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France’s Burqa Ban Begins, With Full Coverage (As It Were)

Today marked the beginning of France’s controversial ban on the burqa — not to be confused with the niqab, hijab or chador, as I’ve previously noted here (and CNN reminds us), but rather the clothing that completely hides a Muslim woman’s face.

However, I’ve now seen reports that the ban DOES also extend to the niqab, which is the clothing that leaves a slit for  the woman’s eyes, rather than a mesh screen. I’m a bit confused about this, because it’s still being called a “burqa ban.” Maybe it’s just a catchier phrase, or it’s a lost-in-translation thing from the French, or the burqa is considered an umbrella term of sorts, like how a square is a rhombus, but a rhombus isn’t a square? Hmmm.


In any case, there are only a few thousand women in France (out of more than5 million Muslims) estimated to wear the burqa or niqab. I’m still confused about whether this will extend to Saudi tourists at  the airports and hotels? (Those are the only places I’ve seen much of the burqa/niqab in western Europe.) Also, at least one Muslim  cleric has stated that Muslim women may forgo the burqa or niqab, if wearing them goes against a country’s law. Women who wear the burqa or niqab in public anyway will be fined, about $216.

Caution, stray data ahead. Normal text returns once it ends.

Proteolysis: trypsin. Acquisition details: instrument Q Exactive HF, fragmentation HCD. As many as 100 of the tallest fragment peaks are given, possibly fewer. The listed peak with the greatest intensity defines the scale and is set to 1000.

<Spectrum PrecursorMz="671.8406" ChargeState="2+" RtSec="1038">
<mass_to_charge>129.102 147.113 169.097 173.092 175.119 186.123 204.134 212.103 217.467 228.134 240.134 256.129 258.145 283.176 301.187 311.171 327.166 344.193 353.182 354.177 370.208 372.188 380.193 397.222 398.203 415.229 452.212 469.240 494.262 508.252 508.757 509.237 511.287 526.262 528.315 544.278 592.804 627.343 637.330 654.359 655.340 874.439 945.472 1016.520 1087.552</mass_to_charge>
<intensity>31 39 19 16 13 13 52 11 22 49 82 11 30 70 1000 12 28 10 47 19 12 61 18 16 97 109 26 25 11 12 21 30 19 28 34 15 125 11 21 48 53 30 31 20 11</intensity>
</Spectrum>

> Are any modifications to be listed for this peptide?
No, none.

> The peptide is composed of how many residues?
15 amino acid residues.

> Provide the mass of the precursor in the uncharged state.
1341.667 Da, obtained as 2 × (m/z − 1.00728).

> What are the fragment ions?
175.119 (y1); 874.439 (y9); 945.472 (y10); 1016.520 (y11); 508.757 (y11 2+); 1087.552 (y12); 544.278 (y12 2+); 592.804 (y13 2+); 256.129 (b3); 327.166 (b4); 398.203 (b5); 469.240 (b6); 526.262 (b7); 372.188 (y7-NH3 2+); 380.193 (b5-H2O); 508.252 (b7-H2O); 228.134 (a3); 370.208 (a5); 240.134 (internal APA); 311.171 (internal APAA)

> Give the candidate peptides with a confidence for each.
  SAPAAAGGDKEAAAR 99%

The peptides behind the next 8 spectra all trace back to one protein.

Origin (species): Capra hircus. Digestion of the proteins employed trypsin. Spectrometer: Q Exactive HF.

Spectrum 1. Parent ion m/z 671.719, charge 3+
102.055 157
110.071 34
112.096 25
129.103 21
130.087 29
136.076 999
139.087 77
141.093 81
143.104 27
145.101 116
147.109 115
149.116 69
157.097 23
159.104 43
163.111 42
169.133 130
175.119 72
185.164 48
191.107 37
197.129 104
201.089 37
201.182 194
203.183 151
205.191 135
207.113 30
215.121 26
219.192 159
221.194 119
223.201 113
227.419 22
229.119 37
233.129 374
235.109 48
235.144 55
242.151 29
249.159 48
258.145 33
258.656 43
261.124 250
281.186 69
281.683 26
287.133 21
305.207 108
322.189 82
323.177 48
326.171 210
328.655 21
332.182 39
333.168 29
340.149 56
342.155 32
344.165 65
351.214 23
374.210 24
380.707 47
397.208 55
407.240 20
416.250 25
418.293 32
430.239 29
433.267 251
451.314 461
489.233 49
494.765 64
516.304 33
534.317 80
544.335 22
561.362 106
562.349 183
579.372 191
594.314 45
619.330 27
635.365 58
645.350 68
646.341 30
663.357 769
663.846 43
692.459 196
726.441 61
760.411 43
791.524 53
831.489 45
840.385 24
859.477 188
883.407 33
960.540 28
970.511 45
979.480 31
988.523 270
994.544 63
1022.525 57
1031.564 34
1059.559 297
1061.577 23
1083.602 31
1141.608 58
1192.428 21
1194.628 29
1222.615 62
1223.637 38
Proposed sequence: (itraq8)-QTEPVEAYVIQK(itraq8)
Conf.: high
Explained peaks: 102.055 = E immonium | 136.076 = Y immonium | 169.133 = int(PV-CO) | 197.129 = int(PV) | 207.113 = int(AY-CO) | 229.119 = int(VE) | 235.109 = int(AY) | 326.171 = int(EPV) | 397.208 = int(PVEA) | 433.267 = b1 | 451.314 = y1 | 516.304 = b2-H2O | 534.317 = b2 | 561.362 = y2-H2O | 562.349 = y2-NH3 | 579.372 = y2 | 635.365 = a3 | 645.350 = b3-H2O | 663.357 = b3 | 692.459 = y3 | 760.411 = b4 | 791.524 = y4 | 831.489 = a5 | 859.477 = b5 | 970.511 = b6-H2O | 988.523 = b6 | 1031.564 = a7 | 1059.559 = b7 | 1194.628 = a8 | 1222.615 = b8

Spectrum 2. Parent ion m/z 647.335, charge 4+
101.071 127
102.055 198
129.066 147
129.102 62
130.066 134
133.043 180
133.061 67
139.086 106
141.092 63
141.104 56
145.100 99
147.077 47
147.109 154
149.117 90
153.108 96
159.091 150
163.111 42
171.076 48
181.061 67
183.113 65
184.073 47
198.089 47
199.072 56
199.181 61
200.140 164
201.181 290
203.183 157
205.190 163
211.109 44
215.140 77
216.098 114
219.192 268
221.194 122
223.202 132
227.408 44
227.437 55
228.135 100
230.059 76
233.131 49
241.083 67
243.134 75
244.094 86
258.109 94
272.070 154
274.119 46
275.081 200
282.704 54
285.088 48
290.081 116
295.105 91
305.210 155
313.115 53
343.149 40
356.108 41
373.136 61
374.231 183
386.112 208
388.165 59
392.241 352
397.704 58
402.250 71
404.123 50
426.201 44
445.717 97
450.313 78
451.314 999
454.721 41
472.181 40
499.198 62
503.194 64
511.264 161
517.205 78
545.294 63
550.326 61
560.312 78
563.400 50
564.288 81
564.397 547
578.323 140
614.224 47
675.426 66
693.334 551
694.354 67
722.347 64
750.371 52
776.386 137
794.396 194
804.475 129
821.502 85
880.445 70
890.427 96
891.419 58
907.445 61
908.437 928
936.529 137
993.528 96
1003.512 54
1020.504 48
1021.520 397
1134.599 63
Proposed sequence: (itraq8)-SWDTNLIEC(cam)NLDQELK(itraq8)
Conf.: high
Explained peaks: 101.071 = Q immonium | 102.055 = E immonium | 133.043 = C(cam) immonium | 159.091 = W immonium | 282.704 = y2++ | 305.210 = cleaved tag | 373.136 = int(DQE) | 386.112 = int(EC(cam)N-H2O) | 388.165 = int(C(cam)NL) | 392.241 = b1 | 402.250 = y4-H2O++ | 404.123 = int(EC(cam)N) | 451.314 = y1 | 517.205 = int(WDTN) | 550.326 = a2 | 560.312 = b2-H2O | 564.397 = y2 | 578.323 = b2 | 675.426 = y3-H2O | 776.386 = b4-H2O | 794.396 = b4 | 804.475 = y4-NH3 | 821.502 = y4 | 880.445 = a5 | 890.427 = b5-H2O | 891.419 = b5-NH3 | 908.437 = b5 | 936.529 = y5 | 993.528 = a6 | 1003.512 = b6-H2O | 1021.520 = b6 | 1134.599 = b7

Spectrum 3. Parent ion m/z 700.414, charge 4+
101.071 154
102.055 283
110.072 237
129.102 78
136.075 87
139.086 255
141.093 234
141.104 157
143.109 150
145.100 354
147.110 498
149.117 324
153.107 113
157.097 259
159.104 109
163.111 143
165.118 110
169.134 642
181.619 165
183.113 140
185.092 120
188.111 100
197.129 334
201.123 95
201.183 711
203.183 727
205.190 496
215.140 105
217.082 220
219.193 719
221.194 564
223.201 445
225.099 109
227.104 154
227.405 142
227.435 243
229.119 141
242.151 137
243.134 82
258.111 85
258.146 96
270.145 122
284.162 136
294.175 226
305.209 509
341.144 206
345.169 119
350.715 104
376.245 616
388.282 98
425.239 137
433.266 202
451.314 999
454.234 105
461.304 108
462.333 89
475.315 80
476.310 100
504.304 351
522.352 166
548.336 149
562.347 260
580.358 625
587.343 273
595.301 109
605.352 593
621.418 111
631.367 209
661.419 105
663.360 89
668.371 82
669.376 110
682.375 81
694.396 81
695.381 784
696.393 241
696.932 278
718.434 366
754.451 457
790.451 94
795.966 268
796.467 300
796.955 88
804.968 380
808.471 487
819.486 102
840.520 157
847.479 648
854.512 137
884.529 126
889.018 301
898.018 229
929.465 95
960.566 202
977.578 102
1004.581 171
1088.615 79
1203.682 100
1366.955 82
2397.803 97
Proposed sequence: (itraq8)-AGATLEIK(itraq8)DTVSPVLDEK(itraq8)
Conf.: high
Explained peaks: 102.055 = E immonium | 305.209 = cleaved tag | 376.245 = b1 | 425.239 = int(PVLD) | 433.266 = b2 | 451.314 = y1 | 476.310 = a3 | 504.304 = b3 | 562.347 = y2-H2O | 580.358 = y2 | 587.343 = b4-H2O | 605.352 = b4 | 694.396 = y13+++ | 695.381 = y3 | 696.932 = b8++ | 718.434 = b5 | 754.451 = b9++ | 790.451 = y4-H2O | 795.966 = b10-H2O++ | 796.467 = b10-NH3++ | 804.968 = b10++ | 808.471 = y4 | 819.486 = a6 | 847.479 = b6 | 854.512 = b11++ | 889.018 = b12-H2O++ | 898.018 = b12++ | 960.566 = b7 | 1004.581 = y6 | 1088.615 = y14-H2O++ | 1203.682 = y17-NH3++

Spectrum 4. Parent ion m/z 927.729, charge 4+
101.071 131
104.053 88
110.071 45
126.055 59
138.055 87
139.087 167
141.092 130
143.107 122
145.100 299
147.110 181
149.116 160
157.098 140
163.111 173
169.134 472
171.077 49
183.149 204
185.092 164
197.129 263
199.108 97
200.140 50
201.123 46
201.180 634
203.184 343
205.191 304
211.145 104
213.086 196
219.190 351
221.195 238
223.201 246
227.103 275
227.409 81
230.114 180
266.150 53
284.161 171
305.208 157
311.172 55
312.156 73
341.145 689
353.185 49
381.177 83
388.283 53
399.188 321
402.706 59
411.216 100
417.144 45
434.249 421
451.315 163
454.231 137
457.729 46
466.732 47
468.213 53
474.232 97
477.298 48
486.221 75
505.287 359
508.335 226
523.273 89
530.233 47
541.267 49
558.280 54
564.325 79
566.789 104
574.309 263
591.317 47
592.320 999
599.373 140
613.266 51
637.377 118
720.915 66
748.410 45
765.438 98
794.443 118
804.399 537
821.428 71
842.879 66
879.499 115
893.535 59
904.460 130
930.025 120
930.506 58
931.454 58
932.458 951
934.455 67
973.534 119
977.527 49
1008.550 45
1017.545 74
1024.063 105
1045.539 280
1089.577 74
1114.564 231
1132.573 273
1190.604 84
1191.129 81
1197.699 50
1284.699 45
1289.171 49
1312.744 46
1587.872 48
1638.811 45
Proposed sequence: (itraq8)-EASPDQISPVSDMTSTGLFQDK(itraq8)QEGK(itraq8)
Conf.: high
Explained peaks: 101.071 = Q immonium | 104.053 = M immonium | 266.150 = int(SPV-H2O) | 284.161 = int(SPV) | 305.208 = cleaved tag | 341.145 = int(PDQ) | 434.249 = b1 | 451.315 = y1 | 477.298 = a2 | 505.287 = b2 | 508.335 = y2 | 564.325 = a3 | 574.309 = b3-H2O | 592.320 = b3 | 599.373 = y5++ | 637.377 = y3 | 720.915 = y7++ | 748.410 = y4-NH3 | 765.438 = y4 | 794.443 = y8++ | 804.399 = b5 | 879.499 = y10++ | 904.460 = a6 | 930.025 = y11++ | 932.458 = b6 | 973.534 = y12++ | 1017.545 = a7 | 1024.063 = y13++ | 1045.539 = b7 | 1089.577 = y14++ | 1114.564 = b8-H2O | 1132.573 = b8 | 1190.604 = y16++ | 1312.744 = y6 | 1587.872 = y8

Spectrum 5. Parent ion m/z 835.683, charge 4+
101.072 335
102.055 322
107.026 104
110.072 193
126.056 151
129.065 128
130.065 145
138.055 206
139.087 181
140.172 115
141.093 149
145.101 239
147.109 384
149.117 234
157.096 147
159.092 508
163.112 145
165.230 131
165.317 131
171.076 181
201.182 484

Here are some links:

It’s also worth checking out this Reuters, via Huffington Post, summary of where other European countries (Belgium, the Netherlands) stand on the burqa/niqab situation.


What do you think? Check back for updates, and share your thoughts in the Comments section below.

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posted April 11, 2011 at 11:19 pm

I can understand laws against forcing women to wear certain things. But how is forcing women NOT to wear certain things better? There has to be some middle ground here. I don’t buy the security excuse. Muslim women aren’t strapping bombs to their faces. Nor do I buy any excuses about female empowerment. You’re still punishing women for dressing a certain way. Sounds to me like conservatives and liberals alike are trying way too hard to get rid of something that makes them uncomfortable. And what’s this about women who break the law being required to take “special citizenship classes”? That doesn’t sound ominous at all.

Where are the conservative Christians who love complaining about secular humanism trampling on religious freedom, I wonder?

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posted April 12, 2011 at 9:25 pm

While I think they are ridiculous, I wouldn’t care if a woman wore a burqa. But laws like “no shoes, no shirt, no service” exist, and there are indecent exposure laws. So regulating clothing is not without precedent.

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